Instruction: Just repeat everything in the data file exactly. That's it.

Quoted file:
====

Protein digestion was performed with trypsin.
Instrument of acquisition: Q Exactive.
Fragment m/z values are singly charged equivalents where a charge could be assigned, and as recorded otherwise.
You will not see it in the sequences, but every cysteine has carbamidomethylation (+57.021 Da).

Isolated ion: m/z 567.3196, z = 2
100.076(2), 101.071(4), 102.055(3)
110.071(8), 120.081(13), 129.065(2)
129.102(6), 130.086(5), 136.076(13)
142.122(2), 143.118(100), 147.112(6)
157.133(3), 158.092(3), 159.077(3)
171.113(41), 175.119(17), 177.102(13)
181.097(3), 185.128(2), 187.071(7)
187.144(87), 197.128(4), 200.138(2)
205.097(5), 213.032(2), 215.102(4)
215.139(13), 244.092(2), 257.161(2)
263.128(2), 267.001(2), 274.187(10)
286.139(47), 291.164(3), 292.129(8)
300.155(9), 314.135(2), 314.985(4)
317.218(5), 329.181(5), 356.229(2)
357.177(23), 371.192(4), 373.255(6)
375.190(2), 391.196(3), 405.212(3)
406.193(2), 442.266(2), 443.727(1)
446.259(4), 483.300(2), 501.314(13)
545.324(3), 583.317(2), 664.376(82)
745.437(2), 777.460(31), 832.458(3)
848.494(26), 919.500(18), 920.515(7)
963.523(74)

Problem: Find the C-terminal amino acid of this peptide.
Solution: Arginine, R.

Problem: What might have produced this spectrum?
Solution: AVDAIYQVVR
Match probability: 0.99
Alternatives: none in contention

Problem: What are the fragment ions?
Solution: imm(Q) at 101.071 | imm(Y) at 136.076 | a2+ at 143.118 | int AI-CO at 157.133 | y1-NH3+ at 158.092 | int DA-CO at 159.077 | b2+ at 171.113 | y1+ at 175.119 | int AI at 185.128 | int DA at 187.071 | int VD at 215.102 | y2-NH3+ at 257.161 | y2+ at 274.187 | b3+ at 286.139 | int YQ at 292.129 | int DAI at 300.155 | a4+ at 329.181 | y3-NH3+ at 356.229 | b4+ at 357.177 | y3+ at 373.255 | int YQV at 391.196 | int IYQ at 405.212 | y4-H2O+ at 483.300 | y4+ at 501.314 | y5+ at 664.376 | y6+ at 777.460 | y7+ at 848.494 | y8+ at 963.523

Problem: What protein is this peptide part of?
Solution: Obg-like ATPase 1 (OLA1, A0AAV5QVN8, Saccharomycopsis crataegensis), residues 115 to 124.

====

Protein digestion was performed with trypsin.
Instrument of acquisition: Q Exactive.
Fragment m/z values are singly charged equivalents where a charge could be assigned, and as recorded otherwise.
You will not see it in the sequences, but every cysteine has carbamidomethylation (+57.021 Da).

Isolated ion: m/z 567.3196, z = 2
100.076(2), 101.071(4), 102.055(3)
110.071(8), 120.081(13), 129.065(2)
129.102(6), 130.086(5), 136.076(13)
142.122(2), 143.118(100), 147.112(6)
157.133(3), 158.092(3), 159.077(3)
171.113(41), 175.119(17), 177.102(13)
181.097(3), 185.128(2), 187.071(7)
187.144(87), 197.128(4), 200.138(2)
205.097(5), 213.032(2), 215.102(4)
215.139(13), 244.092(2), 257.161(2)
263.128(2), 267.001(2), 274.187(10)
286.139(47), 291.164(3), 292.129(8)
300.155(9), 314.135(2), 314.985(4)
317.218(5), 329.181(5), 356.229(2)
357.177(23), 371.192(4), 373.255(6)
375.190(2), 391.196(3), 405.212(3)
406.193(2), 442.266(2), 443.727(1)
446.259(4), 483.300(2), 501.314(13)
545.324(3), 583.317(2), 664.376(82)
745.437(2), 777.460(31), 832.458(3)
848.494(26), 919.500(18), 920.515(7)
963.523(74)

Problem: Find the C-terminal amino acid of this peptide.
Solution: Arginine, R.

Problem: What might have produced this spectrum?
Solution: AVDAIYQVVR
Match probability: 0.99
Alternatives: none in contention

Problem: What are the fragment ions?
Solution: imm(Q) at 101.071 | imm(Y) at 136.076 | a2+ at 143.118 | int AI-CO at 157.133 | y1-NH3+ at 158.092 | int DA-CO at 159.077 | b2+ at 171.113 | y1+ at 175.119 | int AI at 185.128 | int DA at 187.071 | int VD at 215.102 | y2-NH3+ at 257.161 | y2+ at 274.187 | b3+ at 286.139 | int YQ at 292.129 | int DAI at 300.155 | a4+ at 329.181 | y3-NH3+ at 356.229 | b4+ at 357.177 | y3+ at 373.255 | int YQV at 391.196 | int IYQ at 405.212 | y4-H2O+ at 483.300 | y4+ at 501.314 | y5+ at 664.376 | y6+ at 777.460 | y7+ at 848.494 | y8+ at 963.523

Problem: What protein is this peptide part of?
Solution: Obg-like ATPase 1 (OLA1, A0AAV5QVN8, Saccharomycopsis crataegensis), residues 115 to 124.